wrote thousands of songs in his lifetime—some are still being found today. Though he's most widely known as a topical songwriter and a champion of protest music, Guthrie's compositions actually run the gamut from political commentary to children's songs, love songs, and good old-fashioned, straight-up story-songs. So, if you're just becoming acquainted with Woody Guthrie's voluminous body of work, here's a list of some of his most remarkable, influential, and memorable songs.
"This Land Is Your Land"
is easily one of Woody Guthrie's most popular songs. Written in response to "God Bless America," the refrain of this song was originally "God blessed America for me." In addition to paying tribute to the extraordinary beauty and natural resources of the country, the song also addresses themes of workers' rights and land ownership.
Though it has a similar theme to "This Land Is Your Land
," "Pastures of Plenty much more poignantly and specifically addresses the concerns of migrant workers. In it, Guthrie sings of the plight of the migrant farmhand, who works all day in the field and can still not afford the food s/he's working to grow at the end of a long week. In many ways, it's as timely now as it was when Guthrie wrote it in 1941.
Woody Guthrie was a pretty devout Pentecostal Christian, and this song is one of many tributes to Jesus Christ that he wrote. But, unlike the Christian music that pervades Christian radio these days, Guthrie's view of Christianity was very plain and simple, seeing all people as equal and worthy, regardless of who they were and where they were from. So, "Jesus Christ" is also a song about the importance of activism and the tendancy of humankind to consider people who speak out for the common man to be anti-social or criminals.
Courtesy of the Woody Guthrie Archives © Woody Guthrie Publications, Inc.
Guthrie may have been considered hugely subversive as a songwriter for his day, but he was actually quite a devoted patriot. This song, written around the advent of World War II addressed all the remarkable accomplishments in human history, claiming that beating Hitler and the fascists was just another task for humankind to pull off. (Since his death, others have added verses to this song and applied it to everything from economic equality to the environment.)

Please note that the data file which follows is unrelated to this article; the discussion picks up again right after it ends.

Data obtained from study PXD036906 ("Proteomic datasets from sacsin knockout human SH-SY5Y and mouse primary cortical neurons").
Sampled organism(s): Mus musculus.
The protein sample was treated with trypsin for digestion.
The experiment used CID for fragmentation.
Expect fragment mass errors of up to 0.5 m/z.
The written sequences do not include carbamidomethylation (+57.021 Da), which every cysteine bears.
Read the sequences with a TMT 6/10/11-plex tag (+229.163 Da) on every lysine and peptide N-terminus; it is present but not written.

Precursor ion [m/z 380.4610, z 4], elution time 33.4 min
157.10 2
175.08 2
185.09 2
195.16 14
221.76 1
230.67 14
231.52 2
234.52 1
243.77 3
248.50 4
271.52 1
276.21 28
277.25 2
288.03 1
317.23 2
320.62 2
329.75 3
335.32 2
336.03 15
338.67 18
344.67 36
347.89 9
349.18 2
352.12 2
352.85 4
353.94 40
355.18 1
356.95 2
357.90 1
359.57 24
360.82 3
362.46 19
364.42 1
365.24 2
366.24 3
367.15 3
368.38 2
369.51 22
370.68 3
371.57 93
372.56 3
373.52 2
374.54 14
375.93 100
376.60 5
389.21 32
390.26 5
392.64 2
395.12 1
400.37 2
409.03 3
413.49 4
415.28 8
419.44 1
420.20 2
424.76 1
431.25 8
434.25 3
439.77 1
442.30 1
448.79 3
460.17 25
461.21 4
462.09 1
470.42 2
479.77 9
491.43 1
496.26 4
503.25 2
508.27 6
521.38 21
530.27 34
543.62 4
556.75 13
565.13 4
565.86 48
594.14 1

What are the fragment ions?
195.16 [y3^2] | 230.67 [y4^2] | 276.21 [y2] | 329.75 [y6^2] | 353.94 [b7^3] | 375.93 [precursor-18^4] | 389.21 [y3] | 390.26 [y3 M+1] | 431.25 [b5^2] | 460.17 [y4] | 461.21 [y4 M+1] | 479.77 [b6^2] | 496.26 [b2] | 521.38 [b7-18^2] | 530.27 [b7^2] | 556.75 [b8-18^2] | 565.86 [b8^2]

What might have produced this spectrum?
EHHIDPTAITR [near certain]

Woody he recognized a great deal of value in the heroes of the poor and working class. This story-song tells about the famous outlaw Pretty Boy Floyd, offering a little perspective to his legend, and suggesting that the term "criminal" is largely subjective.
This song recounts the Ludlow Massacre of 1913, where striking miners in Michigan saw numerous of their children trampled during a Christmas celebration, after someone wrongly claimed there was a fire. Guthrie's song notes the possibility that it was one of the angry bosses who baited the stampeding masses down a steep staircase, killing dozens of children in the process. It contains within a song more of a history of this event than most people these days learn from a history book.
Though he was born in Oklahoma, Guthrie spent some time living in Texas and Southern California, very near to the Mexico border. He also spent a good deal of time traversing the US, riding the rails and interacting with migrant farm workers and other immigrants searching for an honest day's work. And, of course, he had a knack for writing songs that humanized unfortunately timeless issues. This is one of the more notable songs that he wrote as a tribute to the hard-working immigrants who crossed the border looking for a better life.
Where "Do Re Mi" addresses the aftermath of the Dust Bowl exodus, "Talking Dust Bowl Blues" addresses the whole story of how it started and what it felt like for the average person affected. It's a very characteristic tune of the era from which Guthrie emerged, and a time and culture with which he's most often equated.
This song pays tribute to the countless people who lost their lives in the fight for unionization and the right to organize their workplace. A little-discussed part of American history, the song still retains its meaning as workers across all types of indutries seek the inspiration to demand fair pay and benefits.
This is one of Guthrie's most notable songs from his Dust Bowl Ballads collection, singing about the exodus of farmers and other folks who poured out of the "Dust Bowl" states to California seeking work.